These Pottery Barn Kids media cabinets I mentioned in my original post turned out to be THE perfect solution! Their classic, clean lines also helped make the fireplace wall look a bit more tailored. I had originally contemplated installing built-ins, but that’s not something I’d want to DIY, and that large of a project isn’t in our budget right now.
The Pottery Barn Kids cabinets are working out beautifully so far. They’re super spacious, fit in nicely with our other decor, and their classic look means they could work well in just about any room in our home in the future.
To keep the focal point on our mantel and decorate around the TV, I purchased a gallery wall set of 12 frames from Target, and printed a dozen black and white family photos to go in the frames. The exact set I purchased is no longer available, but here’s a 9-pack of the exact same frames, plus another gallery wall set that comes with black frames. It was a great way to further bring some symmetry to our space, while making the TV blend in a bit more — as opposed to having a huge black rectangle stick out like a sore thumb!
SOLUTION #3: Adding more seating
With a single sofa and one side chair in our family room, we were lacking seating in a major way. Sadly, the placement of windows as well as the door that leads to our deck means that our family room can’t support a large sectional, or really any sizeable seating options, as we’d be obstructing things that can’t really be blocked.
So we set out to find an accent chair or love seat that would give us some additional seating but wouldn’t take up too much floor space.
Initially, we’d been hoping to go with a leather recliner like this one from West Elm, but none of our local West Elm stores had it available to see in person. Also, I had a tough time finding a more contemporary leather chair without nail heads (I’m just not a nail heads person) that wasn’t going to cost us upwards of $1,500.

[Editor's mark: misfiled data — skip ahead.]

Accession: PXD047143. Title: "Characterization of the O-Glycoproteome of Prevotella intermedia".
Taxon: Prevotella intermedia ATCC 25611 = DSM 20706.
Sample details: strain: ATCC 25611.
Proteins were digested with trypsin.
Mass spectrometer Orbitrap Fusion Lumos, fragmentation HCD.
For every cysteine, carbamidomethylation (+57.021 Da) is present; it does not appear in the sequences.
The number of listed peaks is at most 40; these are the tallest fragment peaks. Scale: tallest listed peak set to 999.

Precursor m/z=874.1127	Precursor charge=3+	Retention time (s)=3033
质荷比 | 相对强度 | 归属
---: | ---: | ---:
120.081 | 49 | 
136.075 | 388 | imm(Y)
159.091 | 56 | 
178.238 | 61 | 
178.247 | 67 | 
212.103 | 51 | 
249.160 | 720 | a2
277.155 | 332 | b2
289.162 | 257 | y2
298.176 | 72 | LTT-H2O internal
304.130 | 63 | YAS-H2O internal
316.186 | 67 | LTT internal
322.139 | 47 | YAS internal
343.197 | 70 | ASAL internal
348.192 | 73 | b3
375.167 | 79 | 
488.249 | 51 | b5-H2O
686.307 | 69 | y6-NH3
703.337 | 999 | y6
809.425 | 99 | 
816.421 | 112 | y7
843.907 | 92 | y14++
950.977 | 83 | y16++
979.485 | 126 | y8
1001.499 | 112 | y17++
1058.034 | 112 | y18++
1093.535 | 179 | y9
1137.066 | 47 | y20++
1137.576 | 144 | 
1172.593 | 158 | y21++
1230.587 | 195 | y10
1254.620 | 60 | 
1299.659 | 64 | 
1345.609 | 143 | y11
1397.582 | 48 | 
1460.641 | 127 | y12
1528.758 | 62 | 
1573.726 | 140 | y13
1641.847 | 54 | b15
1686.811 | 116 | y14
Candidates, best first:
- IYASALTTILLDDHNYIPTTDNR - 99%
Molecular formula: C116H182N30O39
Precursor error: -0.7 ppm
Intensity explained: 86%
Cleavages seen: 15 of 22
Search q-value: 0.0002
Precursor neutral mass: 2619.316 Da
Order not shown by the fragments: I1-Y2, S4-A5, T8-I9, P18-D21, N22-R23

On a random Sunday afternoon, my husband and I took a drive to our local Bassett Furniture store — which, for the record, I had never visited in person — in a last ditch effort to find a leather chair. Instead, we stumbled upon a floor model of a stunning HGTV Home Design Studio blue chair that was on clearance. The shade of blue was an exact match with throw pillows I had just ordered, so I knew it was meant to be. For $300, we bought it on the spot, brought it home the same day, and the rest is history!
As you can see, it’s now a favorite spot for movie watching…..
So there you have it! For all of these upgrades, we spent about $1,500. It may sound like a lot at first blush, but think about everything we were able to purchase with that amount of money: Two media consoles, an accent chair, a TV mount, and a set of gallery wall photo frames. All in all, I’d say we did pretty darn well for a modest budget.
Are there upgrades you want to make to your main living area? What are they, and what design challenges are you hoping to solve?